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22.06.2015

Hearing loss labyrinthitis, treatment for major depressive disorder with psychotic features - For You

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Symptoms of Labyrinthitis typically include loss of balance (vertigo), nystagmus (involuntary eye movement), nausea, hearing loss, tinnitus (ringing in the ears) and mild headaches. Vestibular neuritis and labyrinthitis are disorders resulting from an infection that inflames the inner ear or the nerves connecting the inner ear to the brain. The hearing function involves the cochlea, a snail-shaped tube filled with fluid and sensitive nerve endings that transmit sound signals to the brain.
Neuritis (inflammation of the nerve) affects the branch associated with balance, resulting in dizziness or vertigo but no change in hearing.
Labyrinthitis (inflammation of the labyrinth) occurs when an infection affects both branches of the vestibulo-cochlear nerve, resulting in hearing changes as well as dizziness or vertigo.
Inner ear infections that cause vestibular neuritis or labyrinthitis are usually viral rather than bacterial.
In serous labyrinthitis, bacteria that have infected the middle ear or the bone surrounding the inner ear produce toxins that invade the inner ear via the oval or round windows and inflame the cochlea, the vestibular system, or both. Less common is suppurative labyrinthitis, in which bacterial organisms themselves invade the labyrinth.
Some of the viruses that have been associated with vestibular neuritis or labyrinthitis include herpes viruses (such as the ones that cause cold sores or chicken pox and shingles), influenza, measles, rubella, mumps, polio, hepatitis, and Epstein-Barr.
Many people with chronic neuritis or labyrinthitis have difficulty describing their symptoms, and often become frustrated because although they may look healthy, they don’t feel well. When other illnesses have been ruled out and the symptoms have been attributed to vestibular neuritis or labyrinthitis, medications are often prescribed to control nausea and to suppress dizziness during the acute phase. Physicians and audiologists will review test results to determine whether permanent damage to hearing has occurred and whether hearing aids may be useful. Sensorineural hearing loss is the most common type of hearing loss, occurring in 23% of population older than 65 years of age.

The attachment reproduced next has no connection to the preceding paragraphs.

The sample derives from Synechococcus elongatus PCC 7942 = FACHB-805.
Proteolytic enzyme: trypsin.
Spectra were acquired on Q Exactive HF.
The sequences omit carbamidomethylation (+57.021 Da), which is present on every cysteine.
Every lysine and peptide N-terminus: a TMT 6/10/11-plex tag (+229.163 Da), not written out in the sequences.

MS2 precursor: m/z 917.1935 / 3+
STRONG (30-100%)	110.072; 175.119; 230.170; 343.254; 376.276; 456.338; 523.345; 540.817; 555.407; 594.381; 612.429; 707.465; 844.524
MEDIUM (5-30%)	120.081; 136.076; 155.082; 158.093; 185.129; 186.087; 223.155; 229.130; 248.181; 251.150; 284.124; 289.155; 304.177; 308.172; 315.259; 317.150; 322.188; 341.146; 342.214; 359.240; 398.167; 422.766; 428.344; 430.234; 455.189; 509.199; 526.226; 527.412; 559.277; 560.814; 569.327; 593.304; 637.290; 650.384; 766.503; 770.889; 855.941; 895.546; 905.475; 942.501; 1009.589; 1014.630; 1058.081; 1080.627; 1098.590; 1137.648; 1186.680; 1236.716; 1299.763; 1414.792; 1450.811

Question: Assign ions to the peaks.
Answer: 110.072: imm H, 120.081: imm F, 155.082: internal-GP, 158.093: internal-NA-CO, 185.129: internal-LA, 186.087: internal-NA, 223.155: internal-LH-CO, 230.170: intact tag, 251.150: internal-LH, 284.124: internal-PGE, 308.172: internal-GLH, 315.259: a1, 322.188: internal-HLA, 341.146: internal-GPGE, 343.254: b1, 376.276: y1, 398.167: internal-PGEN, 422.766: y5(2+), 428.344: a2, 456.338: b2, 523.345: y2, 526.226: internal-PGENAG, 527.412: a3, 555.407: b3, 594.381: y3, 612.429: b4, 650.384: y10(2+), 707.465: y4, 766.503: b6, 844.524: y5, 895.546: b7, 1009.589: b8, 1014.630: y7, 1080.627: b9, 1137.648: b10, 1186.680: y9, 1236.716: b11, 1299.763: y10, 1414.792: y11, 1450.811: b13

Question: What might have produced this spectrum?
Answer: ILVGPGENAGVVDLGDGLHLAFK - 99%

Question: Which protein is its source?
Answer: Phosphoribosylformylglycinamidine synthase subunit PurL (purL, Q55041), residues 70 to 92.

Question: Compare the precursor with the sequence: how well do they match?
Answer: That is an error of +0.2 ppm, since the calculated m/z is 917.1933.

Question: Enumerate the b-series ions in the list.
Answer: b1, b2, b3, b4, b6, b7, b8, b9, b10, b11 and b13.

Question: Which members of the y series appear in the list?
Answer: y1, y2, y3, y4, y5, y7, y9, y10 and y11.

Infections, such as meningitis, are a common cause of hearing loss in children where it occurs in approximately 20% of those with streptococcus pneumoniae meningitis (Heckenberg et al 2011). Noise induced hearing loss is a permanent hearing impairment resulting from prolonged exposure to high levels of noise.


Children who are born prematurely or contract certain infections in utero are at a higher risk of hearing loss (Hille et al 2007, Roizen 2003). While very unusual, acoustic neuromas or metastatic cancer (particularly breast) can be a source of hearing loss. Sudden hearing loss (SHL) is defined as greater than 30 dB hearing reduction, over at least three contiguous frequencies, occurring over 72 hours or less. Sensory presbyacusis is caused by loss of sensory elements in the basal (high-frequency) end of the cochlea with preservation of neurons. In conductive hearing loss, the second most common form of hearing loss, sound is not transmitted into the inner ear. The American Hearing Research Foundation is a non-profit foundation that funds research into hearing loss and balance disorders related to the inner ear, and to educating the public about these health issues. One branch (the cochlear nerve) transmits messages from the hearing organ, while the other (the vestibular nerve) transmits messages from the balance organs.